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Pagalpanti review

By SUKANYA VERMA
November 22, 2019 14:58 IST

You can imagine the standard of Pagalpanti's humour when characters are named Wifi, Bully and Tully, a hospital placard reads Dr Trump and bitter gourd is mistaken for poison to evoke laughs, warns Sukanya Verma.

Earlier this year, I began my Total Dhamaal review by lamenting how once 'leave your brains behind' served as a sorry excuse to tolerate inane comedies. Now it's an unabashed selling point.

Flash forward few months later: Pagalpanti.

It even throws in a song insisting Dimaag Mat Lagana.

Both have Anil Kapoor, Arshad Warsi and tons of idiocy in common.

There's not a shred of cheek in that disclaimer or Anees Bazmee's pathetically dull drivel doling out juvenile junk per frame in the garb of funny business.

 

A troika of luckless lunkheads (John Abraham, Arshad Warsi, Pulkit Samrat) are hired by scatter-brained mobsters -- a limping honcho (Saurabh Shukla) and his bumbling brother-in-law (Anil Kapoor) to pay off their debts.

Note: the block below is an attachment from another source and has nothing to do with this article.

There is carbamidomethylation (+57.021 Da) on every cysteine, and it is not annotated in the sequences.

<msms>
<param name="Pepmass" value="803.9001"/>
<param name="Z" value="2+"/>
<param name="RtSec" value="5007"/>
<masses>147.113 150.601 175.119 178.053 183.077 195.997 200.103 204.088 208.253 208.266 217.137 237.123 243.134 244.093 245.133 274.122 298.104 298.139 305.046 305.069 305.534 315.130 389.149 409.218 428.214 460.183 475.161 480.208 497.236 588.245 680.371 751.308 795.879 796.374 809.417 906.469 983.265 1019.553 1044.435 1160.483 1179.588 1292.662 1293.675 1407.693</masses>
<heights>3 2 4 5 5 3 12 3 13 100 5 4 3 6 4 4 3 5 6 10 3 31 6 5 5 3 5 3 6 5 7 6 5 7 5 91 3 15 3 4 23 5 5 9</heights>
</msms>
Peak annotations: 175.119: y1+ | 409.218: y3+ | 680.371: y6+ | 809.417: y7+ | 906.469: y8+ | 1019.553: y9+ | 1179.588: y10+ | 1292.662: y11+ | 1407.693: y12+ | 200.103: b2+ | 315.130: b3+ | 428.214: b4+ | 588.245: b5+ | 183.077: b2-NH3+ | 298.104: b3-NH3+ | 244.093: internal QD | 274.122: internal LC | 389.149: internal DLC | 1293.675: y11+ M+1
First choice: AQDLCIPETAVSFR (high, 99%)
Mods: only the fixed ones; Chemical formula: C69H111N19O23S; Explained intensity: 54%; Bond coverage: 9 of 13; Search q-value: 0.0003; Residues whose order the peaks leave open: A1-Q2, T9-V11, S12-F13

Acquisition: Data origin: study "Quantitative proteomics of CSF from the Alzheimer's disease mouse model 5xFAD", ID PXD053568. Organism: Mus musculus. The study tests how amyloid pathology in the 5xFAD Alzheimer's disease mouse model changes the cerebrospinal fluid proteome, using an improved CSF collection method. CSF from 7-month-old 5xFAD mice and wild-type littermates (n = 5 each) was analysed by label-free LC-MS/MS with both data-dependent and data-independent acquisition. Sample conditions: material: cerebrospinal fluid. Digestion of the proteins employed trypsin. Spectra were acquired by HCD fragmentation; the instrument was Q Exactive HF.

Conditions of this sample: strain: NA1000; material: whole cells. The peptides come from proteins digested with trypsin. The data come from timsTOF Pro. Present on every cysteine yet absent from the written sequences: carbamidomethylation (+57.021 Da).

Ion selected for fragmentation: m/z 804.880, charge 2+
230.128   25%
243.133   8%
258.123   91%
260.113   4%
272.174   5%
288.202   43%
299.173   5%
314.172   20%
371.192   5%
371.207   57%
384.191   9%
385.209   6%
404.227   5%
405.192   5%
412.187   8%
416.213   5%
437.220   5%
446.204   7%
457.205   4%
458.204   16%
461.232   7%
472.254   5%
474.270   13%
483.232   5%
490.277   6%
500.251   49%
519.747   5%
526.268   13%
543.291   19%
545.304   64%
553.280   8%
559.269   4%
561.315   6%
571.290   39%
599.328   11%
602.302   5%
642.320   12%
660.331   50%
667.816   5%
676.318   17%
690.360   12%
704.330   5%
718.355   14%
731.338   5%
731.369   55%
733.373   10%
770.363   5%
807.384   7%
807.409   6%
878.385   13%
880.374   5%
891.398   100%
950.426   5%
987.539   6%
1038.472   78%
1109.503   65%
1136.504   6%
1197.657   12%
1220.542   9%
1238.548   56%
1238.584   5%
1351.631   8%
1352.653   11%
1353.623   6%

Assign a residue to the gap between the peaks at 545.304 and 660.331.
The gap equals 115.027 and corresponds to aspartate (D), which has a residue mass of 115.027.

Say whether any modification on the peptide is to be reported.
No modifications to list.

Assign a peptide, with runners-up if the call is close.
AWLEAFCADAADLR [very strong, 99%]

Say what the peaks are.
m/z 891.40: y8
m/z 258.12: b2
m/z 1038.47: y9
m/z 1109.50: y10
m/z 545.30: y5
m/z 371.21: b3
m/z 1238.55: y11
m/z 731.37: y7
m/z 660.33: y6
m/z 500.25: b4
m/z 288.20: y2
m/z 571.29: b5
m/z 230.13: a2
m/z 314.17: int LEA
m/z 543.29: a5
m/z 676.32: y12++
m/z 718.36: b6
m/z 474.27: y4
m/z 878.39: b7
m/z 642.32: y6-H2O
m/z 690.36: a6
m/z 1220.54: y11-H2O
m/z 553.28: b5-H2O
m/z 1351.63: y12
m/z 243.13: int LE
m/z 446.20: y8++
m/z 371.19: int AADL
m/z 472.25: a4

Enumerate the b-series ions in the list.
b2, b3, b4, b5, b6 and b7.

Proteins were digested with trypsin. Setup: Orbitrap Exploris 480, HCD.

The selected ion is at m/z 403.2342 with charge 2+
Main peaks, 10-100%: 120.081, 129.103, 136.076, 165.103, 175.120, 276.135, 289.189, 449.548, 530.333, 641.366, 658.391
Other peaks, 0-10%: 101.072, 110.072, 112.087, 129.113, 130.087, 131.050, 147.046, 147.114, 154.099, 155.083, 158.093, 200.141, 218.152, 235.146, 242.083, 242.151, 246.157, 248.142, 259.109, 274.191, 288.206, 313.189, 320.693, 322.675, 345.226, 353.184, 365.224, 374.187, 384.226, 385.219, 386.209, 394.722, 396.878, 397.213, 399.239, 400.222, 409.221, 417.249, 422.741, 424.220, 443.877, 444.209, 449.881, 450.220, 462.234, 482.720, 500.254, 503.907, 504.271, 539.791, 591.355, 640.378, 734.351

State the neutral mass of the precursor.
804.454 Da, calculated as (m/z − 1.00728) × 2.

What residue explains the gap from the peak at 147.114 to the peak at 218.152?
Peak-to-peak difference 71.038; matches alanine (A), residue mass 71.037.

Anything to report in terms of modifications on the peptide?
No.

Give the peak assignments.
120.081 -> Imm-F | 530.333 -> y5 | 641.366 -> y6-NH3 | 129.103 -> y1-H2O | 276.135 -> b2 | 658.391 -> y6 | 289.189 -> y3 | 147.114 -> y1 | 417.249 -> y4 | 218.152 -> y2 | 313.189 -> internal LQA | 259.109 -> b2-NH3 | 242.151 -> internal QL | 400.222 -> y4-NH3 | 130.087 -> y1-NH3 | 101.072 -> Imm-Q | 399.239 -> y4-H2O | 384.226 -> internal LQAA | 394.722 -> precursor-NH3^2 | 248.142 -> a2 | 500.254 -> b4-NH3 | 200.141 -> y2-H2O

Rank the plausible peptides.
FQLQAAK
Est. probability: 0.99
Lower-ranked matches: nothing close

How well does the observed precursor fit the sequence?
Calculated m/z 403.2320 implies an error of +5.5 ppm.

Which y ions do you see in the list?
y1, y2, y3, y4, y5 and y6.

Known to cause trouble wherever they go, the goofballs rub their misfortune on the London bosses ensuing in a dreary cat and mouse game between their equally shady and silly opponents.

As for feminine presence, there's a dumb lass (Kriti Kharbanda), a duped lass (Ileana D'Cruz) and a deathly one (Urvashi Rautela) doing their bit in stylish or scanty clothes.

You can imagine the standard of Pagalpanti's humour when characters are named Wifi, Bully and Tully, a hospital placard reads Dr Trump and bitter gourd is mistaken for poison to evoke laughs.

Its best joke is the sudden wave of patriotism sparked inside the dimwit heroes against a villain (Inaamulhaq) modelled after the absconding diamond merchant Nirav Modi.

Glue pumps are fired, cars explode to the clicks of tacky VFX, haunted homes pop up in the middle of nowhere, horses to race with, circus lions to flee from, Pagalpanti's script is stuff of pre-schooler dreams.

The performances, too, are better suited for a school play.

With no wit to spout and quirk to display, the always-to-emerge-unscathed Anil Kapoor goes through the motions behind tinted sunglasses, happy to loaf about in posh London homes in flamboyant silks and fur.

Often though, he keeps referring to his old movies.

Who wouldn't if they had to share the frame with a CGI animal for the second time in one year?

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